An artistic line drawing of a disabled black man as the Vitruvian Man against a square and circle with a parchment background. The word VITRUVIAN in caps goes across the middle in wine coloring.
  • Jerron Herman’s Vitruvian, “an allegorical tale of the life cycle of the Vitruvian man as he traverses several hemispheres,” premieres at Abrons Arts Center May 19-21 and will be streaming on-demand from July 6-30.

  • Commoning Accessibility – “information and tips on grassroots, mixed-ability accessibility organizing, assembled and written by Staci Bu Shea (with many, many others), design and images by Lotte Lara Schröder” – has been published by the Casco Art Institute.

  • The Queens Theatre’s Forward Festival of the Arts – featuring performances and presentations by Omnium Circus, Phamaly Theatre Company (Denver, CO), Full Radius Dance (Atlanta, GA), and composer Molly Joyce – begins this week on May 13th.

  • Breadth of Bodies: Discussing Disability in Dance by Emmaly Wiederholt & Silva Laukkanen, illustrated by Liz Brent-Maldonado, is out, published by Stance on Dance.

    An example of "the ways in which knowledge of one’s own body becomes projected onto the particular expressive, psychological, and aesthetic power of architecture."
    The Pergamon Altar, c. 200–150 BCE
  • e-flux has published a 20-essay project called Sick Architecture, including “Disabling Form” by David Gissen, adapted from his forthcoming book The Architecture of Disability: Buildings, Cities, and Landscapes Beyond Access.

  • Christopher “Unpezverde” Núñez is a guest choreographer in Battery Dance’s new dance works inspired by Hans Hofmann. Performances May 19th & 20th at the Schimmel Center in Manhattan.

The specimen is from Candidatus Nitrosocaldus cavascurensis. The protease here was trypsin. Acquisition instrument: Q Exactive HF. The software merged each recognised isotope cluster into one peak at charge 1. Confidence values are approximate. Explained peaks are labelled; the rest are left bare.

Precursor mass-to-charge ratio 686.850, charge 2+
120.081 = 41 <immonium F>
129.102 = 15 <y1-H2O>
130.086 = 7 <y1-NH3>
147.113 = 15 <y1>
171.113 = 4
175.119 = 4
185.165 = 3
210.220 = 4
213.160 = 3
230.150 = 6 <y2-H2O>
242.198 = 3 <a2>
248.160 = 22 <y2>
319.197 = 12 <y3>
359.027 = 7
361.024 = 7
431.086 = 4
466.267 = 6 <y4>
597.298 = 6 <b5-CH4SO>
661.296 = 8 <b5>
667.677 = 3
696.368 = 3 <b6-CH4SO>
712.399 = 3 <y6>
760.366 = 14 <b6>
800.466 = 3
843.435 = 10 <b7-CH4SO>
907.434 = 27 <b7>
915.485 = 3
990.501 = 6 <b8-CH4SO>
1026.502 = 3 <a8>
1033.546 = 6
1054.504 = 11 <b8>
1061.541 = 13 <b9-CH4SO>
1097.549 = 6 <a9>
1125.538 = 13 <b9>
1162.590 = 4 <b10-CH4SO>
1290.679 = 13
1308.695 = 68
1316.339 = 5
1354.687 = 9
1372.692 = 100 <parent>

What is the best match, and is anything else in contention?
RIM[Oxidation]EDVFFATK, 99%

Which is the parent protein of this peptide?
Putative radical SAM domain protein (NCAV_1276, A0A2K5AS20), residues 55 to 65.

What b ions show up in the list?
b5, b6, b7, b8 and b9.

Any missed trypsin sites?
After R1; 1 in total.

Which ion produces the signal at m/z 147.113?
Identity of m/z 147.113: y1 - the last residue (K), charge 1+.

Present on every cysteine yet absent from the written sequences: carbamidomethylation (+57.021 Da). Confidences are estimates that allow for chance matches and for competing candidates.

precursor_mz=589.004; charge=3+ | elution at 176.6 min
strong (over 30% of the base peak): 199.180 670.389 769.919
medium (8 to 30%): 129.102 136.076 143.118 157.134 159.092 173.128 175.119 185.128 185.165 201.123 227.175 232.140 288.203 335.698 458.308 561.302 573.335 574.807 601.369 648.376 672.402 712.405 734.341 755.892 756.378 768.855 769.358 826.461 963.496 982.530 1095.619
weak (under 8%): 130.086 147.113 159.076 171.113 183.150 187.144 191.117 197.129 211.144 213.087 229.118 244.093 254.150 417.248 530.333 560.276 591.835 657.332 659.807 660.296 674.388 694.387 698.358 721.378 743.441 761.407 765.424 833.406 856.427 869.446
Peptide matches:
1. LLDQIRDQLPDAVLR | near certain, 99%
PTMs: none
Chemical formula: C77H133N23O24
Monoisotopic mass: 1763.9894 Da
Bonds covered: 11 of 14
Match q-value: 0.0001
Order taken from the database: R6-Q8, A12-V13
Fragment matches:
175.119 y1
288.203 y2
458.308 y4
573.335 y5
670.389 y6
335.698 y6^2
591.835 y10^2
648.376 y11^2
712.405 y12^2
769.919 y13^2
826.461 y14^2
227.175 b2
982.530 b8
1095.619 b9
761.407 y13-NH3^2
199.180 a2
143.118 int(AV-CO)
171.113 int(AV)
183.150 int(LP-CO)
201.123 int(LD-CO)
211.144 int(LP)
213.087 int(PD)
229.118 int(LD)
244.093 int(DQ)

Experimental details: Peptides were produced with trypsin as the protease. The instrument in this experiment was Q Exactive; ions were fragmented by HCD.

• In an essay for Next Avenue, Diane R. Weiner offers a tour of major concepts in disability history and the relationships between disability and aging.

  • A new episode of the Imaginary Worlds Podcast features Dora Raymaker, Quinn Dexter, and Nick Walker discussing “Neurodivergent Futures.”

Deinstitutionalization in South Korea

In a televised debate on April 13th with Park Kyeong-seok of the group Solidarity against Disability Discrimination, People Power Party leader Lee Jun-seok said living in an institution was a “matter of choice.” The remark reveals common problems with public opinion data-gathering among disabled people and abled myths about choice and independence.

Climate Change & Disability

Áine Kelly-Costello offers essential critique of the Intergovernmental Panel on Climate Change (IPCC) new report, “Climate Change 2022: Impacts, Adaptation and Vulnerability” in Peter Torres Fremlin’s Disability Debrief Substack:

Disability Debrief
Responses to climate change leaving disabled people behind
Hello Debriefers, In today’s edition we see how a flagship climate report gets disability wrong and, in reader responses, we hear what I missed out on the crisis in Ukraine. Now I don’t know enough about disability and climate change myself, so I invited…